Odds are Increasing That D.C. Will Vote on MJ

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  Odds are Increasing That D.C. Will Vote on MJ

Posted by CN Staff on June 30, 2014 at 05:32:31 PT
By Aaron Davis 
Source: Washington Post 

Washington, D.C. -- Sixteen years ago, D.C. activists gathered signatures to let voters decide if the District should be among the first in the nation to legalize medical marijuana. Then Congress stepped in, and city officials were not even allowed to count the ballots that voters had cast.Inside a rented house in Northwest Washington, behind a shaggy bear skin rug strung up as a makeshift curtain and amid rollaway beds set up for signature gatherers who have come from as far away as California and Colorado, there’s growing anxiety that history is about to repeat itself.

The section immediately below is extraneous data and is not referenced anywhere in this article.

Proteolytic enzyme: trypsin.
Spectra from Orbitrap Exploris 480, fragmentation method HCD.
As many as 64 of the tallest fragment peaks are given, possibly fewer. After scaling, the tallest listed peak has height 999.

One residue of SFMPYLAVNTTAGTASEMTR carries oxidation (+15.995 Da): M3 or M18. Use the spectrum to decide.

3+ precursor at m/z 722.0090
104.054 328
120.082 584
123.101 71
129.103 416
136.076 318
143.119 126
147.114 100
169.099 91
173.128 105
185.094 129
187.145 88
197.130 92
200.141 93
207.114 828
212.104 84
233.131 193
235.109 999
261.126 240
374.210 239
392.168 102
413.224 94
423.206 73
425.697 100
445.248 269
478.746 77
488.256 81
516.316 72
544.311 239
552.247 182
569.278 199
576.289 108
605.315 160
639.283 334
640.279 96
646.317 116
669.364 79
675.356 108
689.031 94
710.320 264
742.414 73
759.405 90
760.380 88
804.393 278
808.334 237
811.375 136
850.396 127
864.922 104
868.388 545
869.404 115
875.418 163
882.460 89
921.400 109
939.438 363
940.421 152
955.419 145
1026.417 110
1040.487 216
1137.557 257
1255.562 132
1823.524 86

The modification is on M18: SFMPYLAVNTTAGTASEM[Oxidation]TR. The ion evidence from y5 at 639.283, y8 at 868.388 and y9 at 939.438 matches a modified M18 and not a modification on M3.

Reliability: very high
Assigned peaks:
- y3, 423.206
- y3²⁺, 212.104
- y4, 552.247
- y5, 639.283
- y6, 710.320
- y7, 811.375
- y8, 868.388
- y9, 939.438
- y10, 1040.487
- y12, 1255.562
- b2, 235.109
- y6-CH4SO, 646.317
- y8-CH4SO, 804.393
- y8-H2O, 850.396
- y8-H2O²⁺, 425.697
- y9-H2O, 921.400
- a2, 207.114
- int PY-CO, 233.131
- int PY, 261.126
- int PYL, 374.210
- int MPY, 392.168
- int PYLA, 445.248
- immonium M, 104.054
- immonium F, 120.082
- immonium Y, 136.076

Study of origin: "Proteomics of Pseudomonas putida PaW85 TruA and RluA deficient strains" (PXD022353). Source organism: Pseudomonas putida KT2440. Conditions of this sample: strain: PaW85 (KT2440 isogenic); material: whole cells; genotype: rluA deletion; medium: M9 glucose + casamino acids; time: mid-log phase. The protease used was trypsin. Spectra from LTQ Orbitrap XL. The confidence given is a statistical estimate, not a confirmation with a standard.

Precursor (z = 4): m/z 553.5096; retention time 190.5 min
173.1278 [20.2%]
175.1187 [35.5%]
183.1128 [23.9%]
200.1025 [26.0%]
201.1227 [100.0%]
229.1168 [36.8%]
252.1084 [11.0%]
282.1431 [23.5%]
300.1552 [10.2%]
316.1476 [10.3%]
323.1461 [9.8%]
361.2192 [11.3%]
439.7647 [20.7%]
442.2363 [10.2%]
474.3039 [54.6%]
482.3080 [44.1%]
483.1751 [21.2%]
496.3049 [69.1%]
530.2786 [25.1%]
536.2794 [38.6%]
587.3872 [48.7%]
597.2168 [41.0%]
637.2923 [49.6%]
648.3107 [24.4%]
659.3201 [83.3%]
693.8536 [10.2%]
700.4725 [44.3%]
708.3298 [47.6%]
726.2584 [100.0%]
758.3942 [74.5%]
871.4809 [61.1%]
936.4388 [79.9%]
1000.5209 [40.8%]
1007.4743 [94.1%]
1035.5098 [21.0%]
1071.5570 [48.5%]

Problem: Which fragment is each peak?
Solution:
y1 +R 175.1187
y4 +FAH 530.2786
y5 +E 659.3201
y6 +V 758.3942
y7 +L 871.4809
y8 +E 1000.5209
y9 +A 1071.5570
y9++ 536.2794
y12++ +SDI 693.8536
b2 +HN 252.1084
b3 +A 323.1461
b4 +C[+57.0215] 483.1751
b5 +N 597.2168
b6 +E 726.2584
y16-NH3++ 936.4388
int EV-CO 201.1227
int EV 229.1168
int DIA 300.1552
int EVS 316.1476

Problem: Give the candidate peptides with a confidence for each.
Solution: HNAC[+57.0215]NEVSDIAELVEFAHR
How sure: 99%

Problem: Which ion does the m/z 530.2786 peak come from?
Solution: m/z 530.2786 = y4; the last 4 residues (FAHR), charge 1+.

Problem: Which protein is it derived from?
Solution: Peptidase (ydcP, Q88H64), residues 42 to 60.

Organizers for Initiative 71, a measure that would fully legalize possession of marijuana in the District, plan to announce this week that they are closing in on 60,000 signatures — a comfortable buffer over the 22,600 needed to ensure the measure qualifies for the November ballot.Having voters decide if the city should follow Colorado and Washington state in legalizing marijuana seemed – at least until last week – like a logical progression in the District.District voters support legalization by a ration of 2 to 1, polls show. The city has medical marijuana dispensaries and is taking steps to soon loosen restraints and let doctors recommend the drug for any ailment. The D.C. Council even voted in March to decriminalize possession, making it a fine of $25, instead of a year-long jail term.But just weeks before those more lenient provisions were to take effect, House Republicans last week resurrected the kind of budget language that for more than a decade blocked the District from launching the medical marijuana program that voters had overwhelmingly endorsed.“It’s violating our rights as District residents, and I’m just afraid it’s going to happen all over again,” said Adam Eidinger, one of the chief organizers of the D.C. Cannabis Campaign. “If we can just get this on the ballot . . . then we’ll have a vote. That’s my immediate concern.”Whether the budget measure passed last week by House Republicans, which bans the District from spending any money to loosen penalties for pot, could become law remains unclear. But supporters now see it as a race against Congress to get the measure certified.Should federal lawmakers pass a spending plan with the restriction before Nov. 4, there is precedent for D.C. elections officials to decide that they are prohibited from counting votes on the issue.If Congress hasn’t passed a budget by then, however, there is a strong chance that on Nov. 4, the District will legalize pot.Popular support for legalization in the nation’s capital would hasten the arrival on Capitol Hill of a debate that has largely simmered in Western states. It would also present the District’s next mayor and council with a mandate to turn the initiative into a workable law, probably by regulating and taxing the sale of cannabis.On Friday, one of the city’s candidates for mayor, council member David A. Catania (I-At large), staged a campaign event on the issue, demanding a meeting with Rep. Andy Harris, the Maryland Republican who led the charge to upend the District decriminalization.Source: Washington Post (DC) Author: Aaron DavisPublished: June 29, 2014Copyright: 2014 Washington Post CompanyContact: letters Website: URL:  -- Cannabis  Archives